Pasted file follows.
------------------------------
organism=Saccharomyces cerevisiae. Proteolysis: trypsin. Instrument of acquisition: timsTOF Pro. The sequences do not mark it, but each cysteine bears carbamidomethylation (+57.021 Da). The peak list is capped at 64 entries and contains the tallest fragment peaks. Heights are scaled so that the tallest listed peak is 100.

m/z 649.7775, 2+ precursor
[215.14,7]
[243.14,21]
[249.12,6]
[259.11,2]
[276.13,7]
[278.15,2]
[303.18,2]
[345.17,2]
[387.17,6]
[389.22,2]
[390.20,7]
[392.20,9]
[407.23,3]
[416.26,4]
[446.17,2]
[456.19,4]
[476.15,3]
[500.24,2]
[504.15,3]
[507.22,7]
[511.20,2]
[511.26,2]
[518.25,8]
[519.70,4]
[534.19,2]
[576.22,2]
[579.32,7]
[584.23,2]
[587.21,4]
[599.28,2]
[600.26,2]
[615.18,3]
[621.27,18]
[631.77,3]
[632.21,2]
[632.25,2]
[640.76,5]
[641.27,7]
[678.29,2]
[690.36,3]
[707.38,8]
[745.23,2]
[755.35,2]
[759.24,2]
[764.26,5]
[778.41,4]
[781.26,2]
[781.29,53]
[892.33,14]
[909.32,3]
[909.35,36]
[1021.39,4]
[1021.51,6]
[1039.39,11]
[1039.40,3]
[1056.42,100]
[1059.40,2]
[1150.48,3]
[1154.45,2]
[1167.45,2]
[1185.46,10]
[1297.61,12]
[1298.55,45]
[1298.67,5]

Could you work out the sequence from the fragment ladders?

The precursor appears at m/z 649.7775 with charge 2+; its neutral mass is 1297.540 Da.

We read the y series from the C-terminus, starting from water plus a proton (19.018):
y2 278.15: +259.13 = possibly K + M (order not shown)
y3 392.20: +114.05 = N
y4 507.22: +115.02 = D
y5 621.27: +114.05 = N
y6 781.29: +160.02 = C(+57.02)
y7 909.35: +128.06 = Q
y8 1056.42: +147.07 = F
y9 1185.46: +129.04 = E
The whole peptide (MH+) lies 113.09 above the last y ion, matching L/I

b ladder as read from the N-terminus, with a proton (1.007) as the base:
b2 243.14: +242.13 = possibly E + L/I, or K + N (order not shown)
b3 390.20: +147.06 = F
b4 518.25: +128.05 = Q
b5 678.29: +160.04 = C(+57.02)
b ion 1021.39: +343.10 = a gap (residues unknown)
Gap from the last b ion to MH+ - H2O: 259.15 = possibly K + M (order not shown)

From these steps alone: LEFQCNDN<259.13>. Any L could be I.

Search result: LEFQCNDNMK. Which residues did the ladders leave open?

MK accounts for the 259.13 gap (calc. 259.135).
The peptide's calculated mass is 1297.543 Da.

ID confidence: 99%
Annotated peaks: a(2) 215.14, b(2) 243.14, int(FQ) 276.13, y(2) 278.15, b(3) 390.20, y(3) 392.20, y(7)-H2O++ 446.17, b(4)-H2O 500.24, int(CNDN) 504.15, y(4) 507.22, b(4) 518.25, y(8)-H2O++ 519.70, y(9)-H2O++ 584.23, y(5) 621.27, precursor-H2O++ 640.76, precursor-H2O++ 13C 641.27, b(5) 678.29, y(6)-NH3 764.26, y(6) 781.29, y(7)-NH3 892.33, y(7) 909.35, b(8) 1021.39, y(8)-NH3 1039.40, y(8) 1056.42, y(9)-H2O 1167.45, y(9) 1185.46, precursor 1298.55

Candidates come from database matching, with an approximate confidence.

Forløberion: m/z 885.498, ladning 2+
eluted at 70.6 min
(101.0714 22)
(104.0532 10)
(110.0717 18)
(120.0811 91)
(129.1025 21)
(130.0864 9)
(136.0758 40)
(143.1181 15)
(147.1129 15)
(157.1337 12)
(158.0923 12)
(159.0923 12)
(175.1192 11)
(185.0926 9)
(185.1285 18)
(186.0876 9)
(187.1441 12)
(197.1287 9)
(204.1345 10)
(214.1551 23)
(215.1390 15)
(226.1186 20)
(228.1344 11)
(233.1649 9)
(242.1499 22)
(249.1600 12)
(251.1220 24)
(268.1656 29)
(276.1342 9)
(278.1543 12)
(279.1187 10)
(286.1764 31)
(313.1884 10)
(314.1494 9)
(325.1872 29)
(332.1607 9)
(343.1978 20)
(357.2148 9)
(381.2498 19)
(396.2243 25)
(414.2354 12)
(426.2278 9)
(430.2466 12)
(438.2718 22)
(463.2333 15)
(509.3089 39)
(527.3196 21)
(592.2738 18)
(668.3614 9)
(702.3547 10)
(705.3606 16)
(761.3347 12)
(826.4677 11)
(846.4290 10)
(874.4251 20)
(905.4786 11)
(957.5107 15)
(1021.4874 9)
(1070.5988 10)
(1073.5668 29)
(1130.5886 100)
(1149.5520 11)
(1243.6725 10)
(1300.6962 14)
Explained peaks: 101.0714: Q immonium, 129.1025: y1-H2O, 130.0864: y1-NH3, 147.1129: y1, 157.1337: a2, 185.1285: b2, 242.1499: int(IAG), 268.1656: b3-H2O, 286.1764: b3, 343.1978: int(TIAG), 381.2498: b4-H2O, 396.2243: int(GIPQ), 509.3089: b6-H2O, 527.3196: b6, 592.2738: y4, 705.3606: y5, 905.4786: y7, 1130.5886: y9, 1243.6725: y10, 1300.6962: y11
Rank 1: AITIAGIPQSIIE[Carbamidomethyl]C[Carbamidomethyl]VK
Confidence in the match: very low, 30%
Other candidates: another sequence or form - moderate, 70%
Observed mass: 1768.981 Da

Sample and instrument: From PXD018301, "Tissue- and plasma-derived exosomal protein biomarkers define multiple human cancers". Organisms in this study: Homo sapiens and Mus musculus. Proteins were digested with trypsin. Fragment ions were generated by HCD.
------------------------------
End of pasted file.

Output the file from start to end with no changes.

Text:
organism=Saccharomyces cerevisiae. Proteolysis: trypsin. Instrument of acquisition: timsTOF Pro. The sequences do not mark it, but each cysteine bears carbamidomethylation (+57.021 Da). The peak list is capped at 64 entries and contains the tallest fragment peaks. Heights are scaled so that the tallest listed peak is 100.

m/z 649.7775, 2+ precursor
[215.14,7]
[243.14,21]
[249.12,6]
[259.11,2]
[276.13,7]
[278.15,2]
[303.18,2]
[345.17,2]
[387.17,6]
[389.22,2]
[390.20,7]
[392.20,9]
[407.23,3]
[416.26,4]
[446.17,2]
[456.19,4]
[476.15,3]
[500.24,2]
[504.15,3]
[507.22,7]
[511.20,2]
[511.26,2]
[518.25,8]
[519.70,4]
[534.19,2]
[576.22,2]
[579.32,7]
[584.23,2]
[587.21,4]
[599.28,2]
[600.26,2]
[615.18,3]
[621.27,18]
[631.77,3]
[632.21,2]
[632.25,2]
[640.76,5]
[641.27,7]
[678.29,2]
[690.36,3]
[707.38,8]
[745.23,2]
[755.35,2]
[759.24,2]
[764.26,5]
[778.41,4]
[781.26,2]
[781.29,53]
[892.33,14]
[909.32,3]
[909.35,36]
[1021.39,4]
[1021.51,6]
[1039.39,11]
[1039.40,3]
[1056.42,100]
[1059.40,2]
[1150.48,3]
[1154.45,2]
[1167.45,2]
[1185.46,10]
[1297.61,12]
[1298.55,45]
[1298.67,5]

Could you work out the sequence from the fragment ladders?

The precursor appears at m/z 649.7775 with charge 2+; its neutral mass is 1297.540 Da.

We read the y series from the C-terminus, starting from water plus a proton (19.018):
y2 278.15: +259.13 = possibly K + M (order not shown)
y3 392.20: +114.05 = N
y4 507.22: +115.02 = D
y5 621.27: +114.05 = N
y6 781.29: +160.02 = C(+57.02)
y7 909.35: +128.06 = Q
y8 1056.42: +147.07 = F
y9 1185.46: +129.04 = E
The whole peptide (MH+) lies 113.09 above the last y ion, matching L/I

b ladder as read from the N-terminus, with a proton (1.007) as the base:
b2 243.14: +242.13 = possibly E + L/I, or K + N (order not shown)
b3 390.20: +147.06 = F
b4 518.25: +128.05 = Q
b5 678.29: +160.04 = C(+57.02)
b ion 1021.39: +343.10 = a gap (residues unknown)
Gap from the last b ion to MH+ - H2O: 259.15 = possibly K + M (order not shown)

From these steps alone: LEFQCNDN<259.13>. Any L could be I.

Search result: LEFQCNDNMK. Which residues did the ladders leave open?

MK accounts for the 259.13 gap (calc. 259.135).
The peptide's calculated mass is 1297.543 Da.

ID confidence: 99%
Annotated peaks: a(2) 215.14, b(2) 243.14, int(FQ) 276.13, y(2) 278.15, b(3) 390.20, y(3) 392.20, y(7)-H2O++ 446.17, b(4)-H2O 500.24, int(CNDN) 504.15, y(4) 507.22, b(4) 518.25, y(8)-H2O++ 519.70, y(9)-H2O++ 584.23, y(5) 621.27, precursor-H2O++ 640.76, precursor-H2O++ 13C 641.27, b(5) 678.29, y(6)-NH3 764.26, y(6) 781.29, y(7)-NH3 892.33, y(7) 909.35, b(8) 1021.39, y(8)-NH3 1039.40, y(8) 1056.42, y(9)-H2O 1167.45, y(9) 1185.46, precursor 1298.55

Candidates come from database matching, with an approximate confidence.

Forløberion: m/z 885.498, ladning 2+
eluted at 70.6 min
(101.0714 22)
(104.0532 10)
(110.0717 18)
(120.0811 91)
(129.1025 21)
(130.0864 9)
(136.0758 40)
(143.1181 15)
(147.1129 15)
(157.1337 12)
(158.0923 12)
(159.0923 12)
(175.1192 11)
(185.0926 9)
(185.1285 18)
(186.0876 9)
(187.1441 12)
(197.1287 9)
(204.1345 10)
(214.1551 23)
(215.1390 15)
(226.1186 20)
(228.1344 11)
(233.1649 9)
(242.1499 22)
(249.1600 12)
(251.1220 24)
(268.1656 29)
(276.1342 9)
(278.1543 12)
(279.1187 10)
(286.1764 31)
(313.1884 10)
(314.1494 9)
(325.1872 29)
(332.1607 9)
(343.1978 20)
(357.2148 9)
(381.2498 19)
(396.2243 25)
(414.2354 12)
(426.2278 9)
(430.2466 12)
(438.2718 22)
(463.2333 15)
(509.3089 39)
(527.3196 21)
(592.2738 18)
(668.3614 9)
(702.3547 10)
(705.3606 16)
(761.3347 12)
(826.4677 11)
(846.4290 10)
(874.4251 20)
(905.4786 11)
(957.5107 15)
(1021.4874 9)
(1070.5988 10)
(1073.5668 29)
(1130.5886 100)
(1149.5520 11)
(1243.6725 10)
(1300.6962 14)
Explained peaks: 101.0714: Q immonium, 129.1025: y1-H2O, 130.0864: y1-NH3, 147.1129: y1, 157.1337: a2, 185.1285: b2, 242.1499: int(IAG), 268.1656: b3-H2O, 286.1764: b3, 343.1978: int(TIAG), 381.2498: b4-H2O, 396.2243: int(GIPQ), 509.3089: b6-H2O, 527.3196: b6, 592.2738: y4, 705.3606: y5, 905.4786: y7, 1130.5886: y9, 1243.6725: y10, 1300.6962: y11
Rank 1: AITIAGIPQSIIE[Carbamidomethyl]C[Carbamidomethyl]VK
Confidence in the match: very low, 30%
Other candidates: another sequence or form - moderate, 70%
Observed mass: 1768.981 Da

Sample and instrument: From PXD018301, "Tissue- and plasma-derived exosomal protein biomarkers define multiple human cancers". Organisms in this study: Homo sapiens and Mus musculus. Proteins were digested with trypsin. Fragment ions were generated by HCD.